Impact featured a large cast, five featured soloists and a chorus of ten performing a stream of continuous dance vignettes. With straight lines, quiet arms, wide parallel stances and unwavering stares, the choreography for the corps was often my favorite movement happening on stage. Wonderfully interpreted by the cast and thoughtfully crafted by director/choreographer Kristin Damrow, their militaristic precision and severity felt not only inspired by Brutalist architecture, but a physical embodiment of it. But this wasn’t the only position Impact took with respect to Brutalism. Throughout the work, the different scenes were redolent with an array of moods and textures, some very subtle and gentle. In one moment, the gaze led and rotated the body around its axis while in another, the hand adjusted the slant of a dancer’s chin – both provided a nuanced nod to discernment, perspective and smoothness.

Still more moods were to come as Impact continued. Plenty of confrontational material arose in the different chapters. Performers flung each other across the space and threw one another to the ground; arm wrestling motifs abounded. Angular, marked motions in the spine, arms and legs imbued the phrase material as did a retreating motif of backwards salamander-like crawling. And speaking of the physical vocabulary itself, I thought Damrow’s inclusion of old-school mid-century modern technique - Horton laterals, Limón curves and Graham contractions - was both inspired and brilliant. Looking to movement that was part of the same era as Brutalism brought yet another layer of connection to the table.

Watching a recorded work of course affects the viewership lens in several respects. For example, I imagine that the design elements, both scenic and lighting, were quite profound, considering the dance’s source material. It was just harder to get a feel for them on video. I also had a sense that while Impact was by no means story-based, there was some character study and perhaps some narrative threads running through the work. In particular, Anna Greenberg felt like a monarch reigning over the space in several of the scenes. I wonder if further narrative threads would have been apparent in person.

One element that was not at all affected by the video experience was Aaron M. Gold’s original score. Gold’s composition was truly something to behold, an aural investigation of concrete’s voice. Infused with a gravel-y undercurrent, the sounds and music were stark, cold and detached. And while very complex, the score also had a simplicity and cleanness to it that felt evocative of the complex building material. I will say though, that the dynamics of both the movement and the score were fairly similar throughout the piece, which at close to an hour, made Impact feel a bit on the long side.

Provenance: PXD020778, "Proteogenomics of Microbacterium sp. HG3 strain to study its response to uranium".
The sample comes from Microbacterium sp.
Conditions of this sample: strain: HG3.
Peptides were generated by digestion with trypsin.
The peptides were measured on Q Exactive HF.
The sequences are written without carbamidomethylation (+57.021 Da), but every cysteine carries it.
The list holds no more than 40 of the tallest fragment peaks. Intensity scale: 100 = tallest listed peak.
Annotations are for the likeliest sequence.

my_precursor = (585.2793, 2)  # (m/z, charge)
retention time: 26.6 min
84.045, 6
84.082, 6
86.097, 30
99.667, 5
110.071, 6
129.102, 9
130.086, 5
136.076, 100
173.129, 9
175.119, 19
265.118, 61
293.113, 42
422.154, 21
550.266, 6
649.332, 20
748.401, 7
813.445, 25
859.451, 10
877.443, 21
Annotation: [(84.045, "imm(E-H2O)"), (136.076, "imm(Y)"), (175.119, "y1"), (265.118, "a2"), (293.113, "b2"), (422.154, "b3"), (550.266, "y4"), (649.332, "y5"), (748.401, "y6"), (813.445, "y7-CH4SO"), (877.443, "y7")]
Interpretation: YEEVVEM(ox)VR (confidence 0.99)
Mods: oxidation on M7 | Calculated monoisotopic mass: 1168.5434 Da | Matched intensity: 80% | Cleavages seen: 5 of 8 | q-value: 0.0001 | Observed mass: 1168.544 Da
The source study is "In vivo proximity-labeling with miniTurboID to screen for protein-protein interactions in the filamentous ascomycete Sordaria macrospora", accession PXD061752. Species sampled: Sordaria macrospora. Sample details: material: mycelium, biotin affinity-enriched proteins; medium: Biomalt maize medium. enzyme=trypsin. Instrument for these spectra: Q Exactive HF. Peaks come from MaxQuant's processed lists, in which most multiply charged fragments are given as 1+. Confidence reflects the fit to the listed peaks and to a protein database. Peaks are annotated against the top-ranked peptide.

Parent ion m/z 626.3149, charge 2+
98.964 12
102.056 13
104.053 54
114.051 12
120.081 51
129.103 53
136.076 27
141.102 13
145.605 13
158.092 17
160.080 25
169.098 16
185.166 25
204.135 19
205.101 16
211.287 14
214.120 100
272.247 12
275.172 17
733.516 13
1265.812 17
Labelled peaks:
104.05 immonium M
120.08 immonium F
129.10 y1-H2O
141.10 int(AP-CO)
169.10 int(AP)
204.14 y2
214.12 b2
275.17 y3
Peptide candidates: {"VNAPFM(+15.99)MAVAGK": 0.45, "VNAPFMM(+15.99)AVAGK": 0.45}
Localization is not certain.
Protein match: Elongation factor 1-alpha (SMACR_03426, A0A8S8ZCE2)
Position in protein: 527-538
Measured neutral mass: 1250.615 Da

Alyssandra Katherine Dance Project
ran at ODC Theater – April 11th-13th

In the spring, Alyssandra Katherine Dance Project unveiled their newest world premiere at ODC Theater, Unraveled, an epic quintet that casts an unflinching, raw lens on addiction. Its wide scope tackles the topical narrative from scientific, medical and personal points of view. It dives deeply into addiction to substances, to people, to behaviors, to achievement, to controlling one’s environment. And it vulnerably brings light to that painful reality of being caught in a destructive pattern, wanting things to change and feeling powerless to break out of the cycle.

Jan-Matthew Sevilla
Photo Kofi Kumi
Conceived and created by Artistic Director Alyssandra Wu, Unraveled utilizes many disciplines in sharing its message - video, text, objects, audio soundscore, music, song (the piece is bookended by an absolutely stunning solo rendition of The Beatles iconic Blackbird) and of course movement. Though I wouldn’t categorize the work as strictly mixed discipline or even Dance Theater. Instead Unraveled reads almost like a dance play, and a great one at that. Choreographic and movement vignettes are layered with and interspersed by theatrical scenework. Text-based chapters are infused with gesture. A narrator, or as she called herself in the work, ‘a guide’, leads the audience through the journey. And throughout, powerful, potent and completely relatable arcs leap from the stage.

Choreographically, Wu delivered a wonderfully broad swath of material – from body percussion to gestural phrases to technically-lush syntax. High throttle physical sections saw the ensemble spinning frenetically and desperately changing levels. Dancers unapologetically pushed each other to the ground and punched their fists into the air. Yet, these tortured motions were also counterpointed with moments of empathy and compassion – duets where support and care were paramount; hands gently offering assistance; unison motions reflecting a shared, common understanding. Another impressive element woven throughout Unraveled was the appearance of ropes, cords and tethers. A direct connection to the title of the dance, these various objects had a profound narrative effect. Whether mooring two dancers together, hanging from the light grid or being strewn about the stage, the sense of being ensnared and caught by an outside force was undeniable.

Because of the interplay between dance episodes and text-based scenes, Unraveled had great variety in dynamics, intensity and atmosphere. So, even though it was close to an hour and fifteen minutes, it didn’t feel overly long. Having said that, the structure was a bit curious. At around the fifty-minute mark (when then was still a good twenty-five minutes to go), there was a very clear break point. A particularly poignant scene had just concluded and the lights went down. When they came back up, the cast had changed costumes, the stage space had transformed, the lighting pattern was altered and there was a much more optimistic/hopeful tone to the work. From this point on, Unraveled mined recovery from addiction. While this last third didn’t feel like a different dance, it definitely felt like a separate part of the overall artistic idea. Perhaps experimenting with an intermission between the two sections, even though the first one is quite a bit longer than the second, would be an interesting exercise.     


A documentary by Jacqui Morris and David Morris
Screening May 24th-26th
Roxie Theater, San Francisco